Please Note: This Article is 8 years old. This increases the likelihood that some or all of it's content is now outdated.

While ‘school’s out’ for UK students at the end of June, the nightmare begins for the landlords, agents and clerks who will be facing a raft of problems at check-out at the end of the tenancy, according to the Association of Independent Inventory Clerks (AIIC).

Many students are failing to attend the check-out and are leaving properties filthy and are giving the landlord, or agent, no time to clean and make repairs before the new tenants arrive. The fast turnaround of student properties often leads to new tenants having to move into properties that are well below standard.

Pat Barber, Chair of the Association of the AIIC explains: “Traditionally, students tend to leave properties in a state. They don’t worry about cleaning, gardening, putting furniture back in the right places, or even taking out all their belongings. They love to just dump stuff they don’t want in the house and just walk away.

“Students are rarely ready at the booked time for a check-out. This causes problems with not only the inventory carried out by a clerk or a landlord, but also impacts on the tight turnaround of student properties. New students have to book a property several months before the old tenants vacate and generally move in the next day.

“New student tenants often find that the agent or landlord have been unable to sort things out due to the ex-tenants late leaving. Consequently new tenants will just leave the property in the same condition as they found it at the start. It is a vicious circle.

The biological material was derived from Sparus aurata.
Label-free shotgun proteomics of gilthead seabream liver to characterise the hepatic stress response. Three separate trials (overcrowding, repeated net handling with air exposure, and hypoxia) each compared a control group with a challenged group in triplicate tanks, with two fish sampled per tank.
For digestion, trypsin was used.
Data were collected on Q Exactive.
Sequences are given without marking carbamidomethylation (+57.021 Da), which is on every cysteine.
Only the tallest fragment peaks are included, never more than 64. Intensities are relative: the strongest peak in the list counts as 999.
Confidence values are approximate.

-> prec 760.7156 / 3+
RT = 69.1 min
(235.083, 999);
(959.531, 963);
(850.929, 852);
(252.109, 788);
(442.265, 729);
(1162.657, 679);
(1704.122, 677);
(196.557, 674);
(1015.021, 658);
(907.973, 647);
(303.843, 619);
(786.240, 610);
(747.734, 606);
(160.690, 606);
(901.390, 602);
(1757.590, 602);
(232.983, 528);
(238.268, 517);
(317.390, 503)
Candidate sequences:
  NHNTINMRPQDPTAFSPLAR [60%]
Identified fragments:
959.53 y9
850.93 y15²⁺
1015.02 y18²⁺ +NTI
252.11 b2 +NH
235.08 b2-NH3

“Following the check-out, the student’s parents – who act as guarantors – often see the check-out report and naturally cause hell, refusing to pay for any damage that their children have caused.

“At one recent property the house was left in a very dirty condition throughout and two of the tenants thought that they could not only leave their personal effects but continue to sleep at the property for another 48 hours. Cleaning contractors had already been booked and new tenants were moving in at 10am the next morning so while hasty telephone calls were made to find temporary beds on friend’s floors all personal items were piled on the front lawn.

“My advice to landlords and agents is to communicate with your tenants. Arrange to visit the property well before the end of tenancy and give written instructions on how they can prepare for their check out. Suggest they may like to use your recommended cleaning and gardening contractors to ensure that they will protect their deposit. Try to make sure that tenants attend the check out and remind them that all keys must be returned and contact details given.

The aim of the AIIC is to ensure that every landlord, tenant and agent in the UK is aware of the importance of the inventory process and the benefits of employing an independent, professional independent inventory clerk.

For further information on AIIC, please visit

AIIC independent inventory clerks provide letting agents and landlords with comprehensive inventory documentation, including inventory compilation, check-in procedure, check-out procedure, Tenancy Deposit Schemes and assessment in fair wear and tear.

The AIIC offers membership to current independent inventory clerks and a search facility for agents and landlords to search for local professional independent inventory clerks.

The AIIC also offers industry-leading training courses, open to anyone in the property letting industry, ensuring that proper information and training is available for all members to provide the best possible service.

The AIIC members have all agreed to conduct their business in a professional manner in accordance with the Guidelines to Professional Practice and will abide by the AIIC’s Code of Practice. AIIC members also have Professional Indemnity insurance and Public Liability insurance.

AIIC independent inventory clerks are experts in their field, helping to save landlords, letting agents and tenant’s time, money and hassle by ensuring that government regulations are met.

Please Note: This Article is 8 years old. This increases the likelihood that some or all of it's content is now outdated.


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